Ithaca College Will Make You Ready
With a vibrant community, professors who inspire, and the hands-on experience you need to dive into your field with confidence.
When Karlita Bleam first began to research colleges, she had a few important factors in mind. She wanted a school with a top film studies program and one that also gave students the flexibility to pursue multiple interests.
“An important thing to me was being able to come to a school and not need to transfer if I decided to change focus,” she says.
When she arrived at IC, Karlita planned to study film and marketing, but during her sophomore year her horizons began to broaden. “I was taking this documentary film class at the same time I was taking a sociology class, and they just paired so well,” she explains.
Thus her new path was born: a dual major in sociology and cinema, with plans to eventually teach sociology at the collegiate level and present her research in documentary form.
“Once I figured it out, I was like, ‘Yes!’ Everything just clicked,” Karlita says.
Karlita has tailored her college experience to reflect her extracurricular interests, too. She is a tour guide for both the College and the Roy H. Park School of Communications, a residential adviser, cochair for a new peer mentoring program and, most recently, a teaching assistant. All of these positions have given her invaluable experience with time management, working with groups, mentoring, and teaching.
“This is what I was looking for: a school where I’d have multiple opportunities,” Karlita says. “One thing led to another and then another, and then to something that you never imagined.”
Computer science and history are not commonly paired in the classroom. But at Ithaca College, professors Ali Erkan and Michael Smith have begun a collaboration that may help improve the way students learn.
The project began because of computer science professor Ali Erkan’s curiosity. He wanted to look at how students use wikis—websites developed collaboratively by a community of users who can add and delete information—so he could research and create a visual map of the way the students make connections between ideas. He asked himself, If students produce things that can be visualized as structures, will that allow us to understand understanding itself?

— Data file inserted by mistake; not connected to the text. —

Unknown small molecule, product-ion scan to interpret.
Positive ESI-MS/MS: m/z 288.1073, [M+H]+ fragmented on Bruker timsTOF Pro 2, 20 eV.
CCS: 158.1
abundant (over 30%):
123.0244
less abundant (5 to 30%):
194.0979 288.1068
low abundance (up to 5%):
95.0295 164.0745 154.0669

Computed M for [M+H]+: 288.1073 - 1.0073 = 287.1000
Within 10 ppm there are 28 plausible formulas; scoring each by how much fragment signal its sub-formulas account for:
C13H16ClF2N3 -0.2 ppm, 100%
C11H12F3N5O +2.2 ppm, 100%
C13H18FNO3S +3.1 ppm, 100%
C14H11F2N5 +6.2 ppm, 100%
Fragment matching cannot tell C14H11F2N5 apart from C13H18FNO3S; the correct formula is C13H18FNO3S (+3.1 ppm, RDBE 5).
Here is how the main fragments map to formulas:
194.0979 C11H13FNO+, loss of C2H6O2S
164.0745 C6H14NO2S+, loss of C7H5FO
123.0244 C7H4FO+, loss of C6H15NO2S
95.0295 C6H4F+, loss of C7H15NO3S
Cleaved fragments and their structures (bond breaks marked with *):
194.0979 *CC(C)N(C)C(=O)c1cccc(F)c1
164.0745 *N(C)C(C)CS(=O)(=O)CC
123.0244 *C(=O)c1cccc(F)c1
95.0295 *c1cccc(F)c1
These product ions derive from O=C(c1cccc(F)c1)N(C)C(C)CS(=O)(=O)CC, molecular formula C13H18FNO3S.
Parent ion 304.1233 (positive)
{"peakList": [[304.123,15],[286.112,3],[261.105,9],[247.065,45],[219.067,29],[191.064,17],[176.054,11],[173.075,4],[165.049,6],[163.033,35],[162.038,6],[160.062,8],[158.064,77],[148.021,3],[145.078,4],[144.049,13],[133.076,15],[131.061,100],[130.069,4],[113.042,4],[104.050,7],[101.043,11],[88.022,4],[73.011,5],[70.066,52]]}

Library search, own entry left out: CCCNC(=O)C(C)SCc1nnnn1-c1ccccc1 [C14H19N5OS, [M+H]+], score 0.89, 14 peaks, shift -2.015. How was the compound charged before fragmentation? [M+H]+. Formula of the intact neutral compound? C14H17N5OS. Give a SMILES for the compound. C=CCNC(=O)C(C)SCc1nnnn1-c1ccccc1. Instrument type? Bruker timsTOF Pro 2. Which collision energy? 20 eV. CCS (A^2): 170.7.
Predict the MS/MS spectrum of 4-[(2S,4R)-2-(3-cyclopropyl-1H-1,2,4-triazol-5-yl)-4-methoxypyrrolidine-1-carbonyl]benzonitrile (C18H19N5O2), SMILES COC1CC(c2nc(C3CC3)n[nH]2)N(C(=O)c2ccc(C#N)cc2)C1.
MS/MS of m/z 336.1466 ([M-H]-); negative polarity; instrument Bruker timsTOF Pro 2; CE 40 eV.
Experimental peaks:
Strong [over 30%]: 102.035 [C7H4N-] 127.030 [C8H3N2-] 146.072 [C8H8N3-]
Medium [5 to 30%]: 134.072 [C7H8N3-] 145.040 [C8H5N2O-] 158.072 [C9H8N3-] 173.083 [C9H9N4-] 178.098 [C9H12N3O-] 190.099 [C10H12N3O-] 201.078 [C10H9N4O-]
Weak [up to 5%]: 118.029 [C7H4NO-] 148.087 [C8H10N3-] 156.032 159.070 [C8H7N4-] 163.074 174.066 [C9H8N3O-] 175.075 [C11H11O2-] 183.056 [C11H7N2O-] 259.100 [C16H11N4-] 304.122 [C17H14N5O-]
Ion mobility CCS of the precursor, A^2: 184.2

“I think computer science allows you to develop the tools to work on that question—but then you need a context,” Ali says. “I thought the humanities would be the best context to explore, and I had to find the right person to work with.”
Ali had just the person in mind—a history professor he had met during a bus ride in Ithaca a couple years earlier and had since interacted with on the IC campus. He emailed Michael Smith to share his idea.
“The fact that Ithaca, both as an institution and a community, is small enough that you can have these kinds of interpersonal connections that can then become more formal collaborations is something I really value,” Michael says. “In some ways I’m an odd choice because I’m a little bit of a digital skeptic, but when Ali approached me with this idea of using wikis as a way of representing knowledge—that you could kind of lift up the hood and see some structures in there—I was intrigued.”
Ali and Michael have been working with students in both their fields to further explore the project’s questions. They created a grant proposal and received a digital humanities start-up grant from the National Endowment for Humanities. They hope that by gaining understanding of how thought connections are formed, they can eventually help students improve how they research and learn.
Ithaca College has given them the support they need to make the project a success. “It is a teaching-oriented institution, so we’re encouraged to be innovative and emphasize teaching excellence in all sorts of ways. So this is a way to remain active as scholars and at the same time improve what happens in our classroom,” says Michael.
“There’s no quota for the amount of papers you have to write or the amount of money you have to bring in. Those things are in place at other institutions so that there’s more research productivity, but I think it ends up being a hindrance on the research,” Ali says. “We both feel liberated by not operating under those constraints, so we can simply follow our curiosity, and that becomes our optimum point of operation. Because we are curious, we are productive.”
>> More on this story: Untangling the Web
- Campus Life and Leadership
- Health Sciences
- Humanities and Social Sciences
- Internships and Fieldwork
- Math and Natural Sciences
- Music and Performing Arts
- All Categories